The PM’s disrupted trip to the UN follows the Supreme Court’s landmark ruling on the prorogation of Parliament, which the court judged to be “unlawful”.
The ruling effectively drives a truck through Johnson’s plan to push ahead with his quest to exit the European Union (EU) by the scheduled date of October 31, whilst avoiding parliamentary scrutiny, Presstv Reported.
Reacting to the Supreme Court’s ruling, Johnson said he will respect it even though he “profoundly disagreed” with the decision.
Meanwhile, the Chancellor of the Duchy of Lancaster, Michael Gove, said that whilst he would not criticize the Supreme Court, nonetheless he “disagreed with their position”.
Speaking to BBC Radio 4, Gove, who is a leading Brexiteer, said the government will set out its approach to the ruling later via arch-Brexiteer, and leader of the House of Commons, Jacob Rees-Mogg.
Johnson and his inner circle, including Gove and Rees-Mogg, will need to formulate a response quickly in order to wrest back control of initiative, both within and without the House of Commons.
The Supreme Court’s ruling ended prorogation with immediate effect, and to that end, as declared by John Bercow, the House reconvened today at 11:30 BST.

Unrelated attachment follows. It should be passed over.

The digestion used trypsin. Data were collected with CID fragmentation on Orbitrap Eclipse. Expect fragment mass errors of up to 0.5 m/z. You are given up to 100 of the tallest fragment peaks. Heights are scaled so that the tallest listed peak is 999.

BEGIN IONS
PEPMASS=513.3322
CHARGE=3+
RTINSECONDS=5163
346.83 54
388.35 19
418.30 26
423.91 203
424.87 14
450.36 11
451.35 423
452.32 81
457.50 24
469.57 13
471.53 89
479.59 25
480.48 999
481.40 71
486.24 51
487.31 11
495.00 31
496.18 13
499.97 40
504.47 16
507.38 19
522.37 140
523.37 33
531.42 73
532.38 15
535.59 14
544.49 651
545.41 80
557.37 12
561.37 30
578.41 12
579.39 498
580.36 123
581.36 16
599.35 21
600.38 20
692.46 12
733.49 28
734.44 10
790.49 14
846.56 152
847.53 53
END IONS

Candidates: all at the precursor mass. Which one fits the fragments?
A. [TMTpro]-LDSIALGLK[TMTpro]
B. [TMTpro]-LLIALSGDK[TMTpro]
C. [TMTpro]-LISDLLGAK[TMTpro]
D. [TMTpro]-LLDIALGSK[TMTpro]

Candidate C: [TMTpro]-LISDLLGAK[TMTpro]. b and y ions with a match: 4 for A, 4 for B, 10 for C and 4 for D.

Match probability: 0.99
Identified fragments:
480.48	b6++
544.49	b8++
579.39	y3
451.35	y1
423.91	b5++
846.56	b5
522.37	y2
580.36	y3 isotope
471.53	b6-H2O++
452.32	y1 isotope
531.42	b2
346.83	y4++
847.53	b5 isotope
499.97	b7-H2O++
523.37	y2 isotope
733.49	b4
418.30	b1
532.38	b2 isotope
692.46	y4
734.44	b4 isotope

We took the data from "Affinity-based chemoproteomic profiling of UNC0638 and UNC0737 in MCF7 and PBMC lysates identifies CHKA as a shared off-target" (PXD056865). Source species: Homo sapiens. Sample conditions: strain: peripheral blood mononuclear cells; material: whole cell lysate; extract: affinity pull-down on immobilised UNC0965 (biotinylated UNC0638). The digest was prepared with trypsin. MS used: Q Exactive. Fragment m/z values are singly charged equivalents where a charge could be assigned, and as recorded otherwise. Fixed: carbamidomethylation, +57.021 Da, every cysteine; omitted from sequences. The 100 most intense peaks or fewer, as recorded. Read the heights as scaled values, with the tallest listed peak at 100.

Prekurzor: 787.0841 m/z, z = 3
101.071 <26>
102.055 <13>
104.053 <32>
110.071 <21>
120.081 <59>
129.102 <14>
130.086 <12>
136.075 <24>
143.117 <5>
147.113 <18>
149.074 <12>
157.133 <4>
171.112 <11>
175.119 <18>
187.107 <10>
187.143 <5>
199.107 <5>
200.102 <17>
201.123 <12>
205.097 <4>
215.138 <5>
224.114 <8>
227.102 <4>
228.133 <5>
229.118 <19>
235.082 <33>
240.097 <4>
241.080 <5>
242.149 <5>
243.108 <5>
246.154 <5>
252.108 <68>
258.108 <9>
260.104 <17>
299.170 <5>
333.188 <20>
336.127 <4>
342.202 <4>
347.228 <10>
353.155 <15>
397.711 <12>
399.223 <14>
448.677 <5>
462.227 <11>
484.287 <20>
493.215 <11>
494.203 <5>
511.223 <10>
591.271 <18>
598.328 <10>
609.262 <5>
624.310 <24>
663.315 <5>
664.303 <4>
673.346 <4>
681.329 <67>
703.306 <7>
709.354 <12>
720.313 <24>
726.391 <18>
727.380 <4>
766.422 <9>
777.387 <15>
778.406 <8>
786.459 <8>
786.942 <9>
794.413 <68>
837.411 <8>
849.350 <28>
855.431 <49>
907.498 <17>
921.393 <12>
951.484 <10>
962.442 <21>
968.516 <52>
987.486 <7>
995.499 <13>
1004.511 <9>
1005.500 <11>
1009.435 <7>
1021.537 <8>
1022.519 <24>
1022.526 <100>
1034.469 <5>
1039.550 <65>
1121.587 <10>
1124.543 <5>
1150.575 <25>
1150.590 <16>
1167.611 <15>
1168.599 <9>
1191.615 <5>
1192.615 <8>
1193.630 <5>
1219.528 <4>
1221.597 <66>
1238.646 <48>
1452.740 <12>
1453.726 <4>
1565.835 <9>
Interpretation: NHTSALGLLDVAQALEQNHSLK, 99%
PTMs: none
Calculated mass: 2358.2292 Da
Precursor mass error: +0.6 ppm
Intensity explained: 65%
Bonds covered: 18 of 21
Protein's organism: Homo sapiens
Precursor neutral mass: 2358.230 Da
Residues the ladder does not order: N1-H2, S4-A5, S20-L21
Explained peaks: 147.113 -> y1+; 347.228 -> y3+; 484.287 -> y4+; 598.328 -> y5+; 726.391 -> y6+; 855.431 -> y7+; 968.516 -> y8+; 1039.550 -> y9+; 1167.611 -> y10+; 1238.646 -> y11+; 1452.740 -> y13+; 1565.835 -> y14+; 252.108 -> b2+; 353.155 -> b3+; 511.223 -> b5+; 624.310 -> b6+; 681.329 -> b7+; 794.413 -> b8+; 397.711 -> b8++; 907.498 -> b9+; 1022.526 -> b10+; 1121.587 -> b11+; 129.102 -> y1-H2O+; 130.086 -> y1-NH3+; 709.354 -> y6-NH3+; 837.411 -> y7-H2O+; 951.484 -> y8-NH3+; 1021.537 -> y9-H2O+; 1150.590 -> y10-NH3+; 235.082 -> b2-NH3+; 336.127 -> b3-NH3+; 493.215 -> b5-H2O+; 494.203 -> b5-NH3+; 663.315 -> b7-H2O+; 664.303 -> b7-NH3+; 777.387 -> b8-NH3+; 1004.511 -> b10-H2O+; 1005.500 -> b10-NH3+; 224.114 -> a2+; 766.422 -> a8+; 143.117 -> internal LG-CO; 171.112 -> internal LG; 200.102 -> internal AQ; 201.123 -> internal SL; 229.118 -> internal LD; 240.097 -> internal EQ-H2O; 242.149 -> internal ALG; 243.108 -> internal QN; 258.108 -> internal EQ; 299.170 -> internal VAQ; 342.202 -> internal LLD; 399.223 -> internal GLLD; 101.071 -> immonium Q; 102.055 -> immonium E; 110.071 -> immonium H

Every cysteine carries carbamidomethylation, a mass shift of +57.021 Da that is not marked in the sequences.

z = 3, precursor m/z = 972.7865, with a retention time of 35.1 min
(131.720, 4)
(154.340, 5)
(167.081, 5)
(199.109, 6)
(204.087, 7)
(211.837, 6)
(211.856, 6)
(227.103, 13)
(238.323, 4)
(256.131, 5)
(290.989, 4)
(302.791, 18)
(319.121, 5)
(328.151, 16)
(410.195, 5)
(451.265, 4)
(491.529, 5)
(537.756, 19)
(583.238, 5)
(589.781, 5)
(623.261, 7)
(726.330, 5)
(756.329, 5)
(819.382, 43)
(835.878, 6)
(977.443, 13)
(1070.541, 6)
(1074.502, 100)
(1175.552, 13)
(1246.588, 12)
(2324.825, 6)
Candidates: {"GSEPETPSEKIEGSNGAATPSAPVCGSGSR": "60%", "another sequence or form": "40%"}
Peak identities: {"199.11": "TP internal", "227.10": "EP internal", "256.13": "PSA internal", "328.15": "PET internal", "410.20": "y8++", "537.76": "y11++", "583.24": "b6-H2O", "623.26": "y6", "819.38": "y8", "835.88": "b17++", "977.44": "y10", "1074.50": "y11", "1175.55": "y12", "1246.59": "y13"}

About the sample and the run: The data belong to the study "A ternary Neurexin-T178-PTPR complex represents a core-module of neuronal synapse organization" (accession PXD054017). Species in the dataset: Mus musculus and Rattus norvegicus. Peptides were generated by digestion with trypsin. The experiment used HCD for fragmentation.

Johnson will be spared an immediate extended grilling (in the form of PM Questions) as today’s parliamentary session is focused on urgent questions, ministerial statements and emergency debates.
But by all credible accounts, Johnson will struggle to contain the damage and fallout from the Supreme Court’s landmark ruling.
The PM’s political position has been weakened to the point where he has practically zero manoeuvrability.
In the words of the BBC’s political editor, Laura Kuenssberg, quoting a member of the cabinet, Parliament and the opposition will now be able to hold the government as “political hostages” whilst manipulating them in their “agony”.
Amid this hostile political environment, Johnson’s only way out appears to be an early general election.
But his hopes of a snap poll have been dashed once again by Labour leader, Jeremy Corbyn, who reiterated his established position of not supporting an early election unless it was “very clear” that a no-deal Brexit was off the table.
Johnson, it seems, is stuck between a rock and a hard place.